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Re: Pattern Bar: Flow Slab

Postby russf » Sun Aug 24, 2014 9:03 am

In your post here http://www.bullseyeglass.com/forum/index/viewtopic.php?f=22&t=3474&start=40#p7039 I notice there is striped yellow/white coloration on the shelf.

Is is possible this was caused by an interaction between the shelf and the work? I find that white opal tends to stick aggressively to my kilnwash, especially above 800C, often lifting it off the shelf. If instead of the wash lifting, the glass movement is impeded, this might cause cracking. I've seen that on one piece where chips of glass had to be ground from the shelf after cooling.

Did you reach any conclusion other than moving to smaller work size, or top & bottom heating?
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Re: Pattern Bar: Flow Slab

Postby marykaynitchie » Fri Aug 29, 2014 11:01 am

A cautionary tale:

We recently saw a pattern bar piece with little bits of gray and white contamination all throughout the surface in the Research and Education department. After looking at the piece under a magnifier, the gray was identified as silicon carbide and the white as glass dust. The maker had coldworked the entire surface of the piece, opening up the many tiny champagne bubbles just below the skin, which filled with grit and glass dust.

Please note that if you are using loose carbide grits to coldwork your piece, cleaning is important. In addition to wiping the surface with cleaner, we recommend using some sort of pressure washer or compressed air to clean the holes before firing.

I will post this in the discussion re the loose grits video lesson, too.

Mary Kay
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Re: Pattern Bar: Flow Slab

Postby Twin Vision Glass » Fri Aug 29, 2014 4:00 pm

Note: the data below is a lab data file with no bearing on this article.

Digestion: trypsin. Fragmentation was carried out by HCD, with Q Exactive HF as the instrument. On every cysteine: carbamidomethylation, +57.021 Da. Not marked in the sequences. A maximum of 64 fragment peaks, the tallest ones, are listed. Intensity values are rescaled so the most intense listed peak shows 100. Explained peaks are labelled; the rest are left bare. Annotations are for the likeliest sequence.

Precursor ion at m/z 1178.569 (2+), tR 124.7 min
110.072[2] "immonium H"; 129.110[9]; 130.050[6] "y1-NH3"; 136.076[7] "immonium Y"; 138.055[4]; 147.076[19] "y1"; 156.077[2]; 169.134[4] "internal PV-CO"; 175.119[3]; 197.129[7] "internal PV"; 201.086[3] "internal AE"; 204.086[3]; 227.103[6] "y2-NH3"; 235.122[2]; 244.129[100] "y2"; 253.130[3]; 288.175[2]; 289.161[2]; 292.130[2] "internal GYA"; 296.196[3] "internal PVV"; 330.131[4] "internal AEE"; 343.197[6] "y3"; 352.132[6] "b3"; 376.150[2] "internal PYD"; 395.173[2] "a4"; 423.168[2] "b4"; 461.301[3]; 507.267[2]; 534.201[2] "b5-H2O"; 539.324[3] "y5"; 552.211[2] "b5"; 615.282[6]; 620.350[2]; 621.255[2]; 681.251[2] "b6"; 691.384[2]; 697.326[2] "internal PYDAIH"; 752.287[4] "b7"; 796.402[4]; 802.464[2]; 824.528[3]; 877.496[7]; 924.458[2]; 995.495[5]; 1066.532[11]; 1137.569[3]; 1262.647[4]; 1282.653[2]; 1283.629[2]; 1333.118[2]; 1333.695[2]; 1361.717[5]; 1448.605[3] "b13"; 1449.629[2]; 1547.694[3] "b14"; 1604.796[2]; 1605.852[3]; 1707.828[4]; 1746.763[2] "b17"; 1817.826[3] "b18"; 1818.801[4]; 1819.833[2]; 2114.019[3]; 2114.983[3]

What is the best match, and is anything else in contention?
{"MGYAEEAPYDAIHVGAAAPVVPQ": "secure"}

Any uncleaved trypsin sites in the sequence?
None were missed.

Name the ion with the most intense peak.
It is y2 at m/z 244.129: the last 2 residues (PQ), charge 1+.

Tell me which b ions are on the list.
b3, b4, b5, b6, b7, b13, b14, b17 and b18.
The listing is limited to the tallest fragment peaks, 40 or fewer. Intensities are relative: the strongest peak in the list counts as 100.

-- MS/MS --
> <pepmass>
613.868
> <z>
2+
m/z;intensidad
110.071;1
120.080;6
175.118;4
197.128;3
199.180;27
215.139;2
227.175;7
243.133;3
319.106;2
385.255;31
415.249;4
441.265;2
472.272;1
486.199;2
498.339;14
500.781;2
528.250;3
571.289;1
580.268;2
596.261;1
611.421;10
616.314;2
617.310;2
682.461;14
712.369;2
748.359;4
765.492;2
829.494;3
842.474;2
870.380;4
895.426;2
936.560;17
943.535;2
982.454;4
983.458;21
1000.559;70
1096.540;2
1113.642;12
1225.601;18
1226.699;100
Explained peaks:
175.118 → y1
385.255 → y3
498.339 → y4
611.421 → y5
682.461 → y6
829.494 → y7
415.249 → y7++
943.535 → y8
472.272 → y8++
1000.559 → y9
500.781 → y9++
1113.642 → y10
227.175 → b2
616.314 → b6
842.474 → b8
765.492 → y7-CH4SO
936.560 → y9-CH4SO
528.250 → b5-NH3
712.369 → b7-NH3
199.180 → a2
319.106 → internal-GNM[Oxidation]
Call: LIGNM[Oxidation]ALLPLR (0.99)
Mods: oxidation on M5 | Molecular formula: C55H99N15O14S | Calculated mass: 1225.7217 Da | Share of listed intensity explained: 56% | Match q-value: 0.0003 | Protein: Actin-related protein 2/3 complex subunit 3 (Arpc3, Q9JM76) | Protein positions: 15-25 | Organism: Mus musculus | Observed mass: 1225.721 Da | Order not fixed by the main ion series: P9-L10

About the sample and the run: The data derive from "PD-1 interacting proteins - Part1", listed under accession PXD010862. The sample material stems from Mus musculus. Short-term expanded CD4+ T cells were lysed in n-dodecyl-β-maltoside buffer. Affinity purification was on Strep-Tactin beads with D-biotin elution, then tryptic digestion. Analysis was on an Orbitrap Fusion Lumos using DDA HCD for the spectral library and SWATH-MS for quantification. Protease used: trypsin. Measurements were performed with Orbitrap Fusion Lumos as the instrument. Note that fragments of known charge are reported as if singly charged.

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I have been following this thread with great interest and perhaps this might be a thought for Anne-Marie asking how thick should you cut the slices from the bar. I cut thick, thin, long , short, sideways, up and down, always thinking of how or what I want to say in the finished piece I am creating . I have a hard time making perfect colour bars , and love layering and slicing through and controlling bubbles that will draw the glass upward as it melts. When I go to put them together if I want a thicker piece BUT want to get as many slices out of the bar, I will saw as thin as I can go, CLEAN right away by scrubbing with a scrubby and lay out to dry getting all the sludge off them, then if I want thicker cast piece, I will layer clear glass or 1401 frit on top. Add frit in between or underneath or just about any way your creative spirit takes you. Have fun. These pieces turned out to be 2 inchs thick. Lots of fun. Almost looks like a tree trunk.
Leslie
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Re: Pattern Bar: Flow Slab

Postby rstarlightcreations » Mon Dec 29, 2014 5:30 pm

I viewed the lesson over and over. Just one concern does the flow slab always have to be 2 cm thick or can it be calculated to be 6 mm. :?: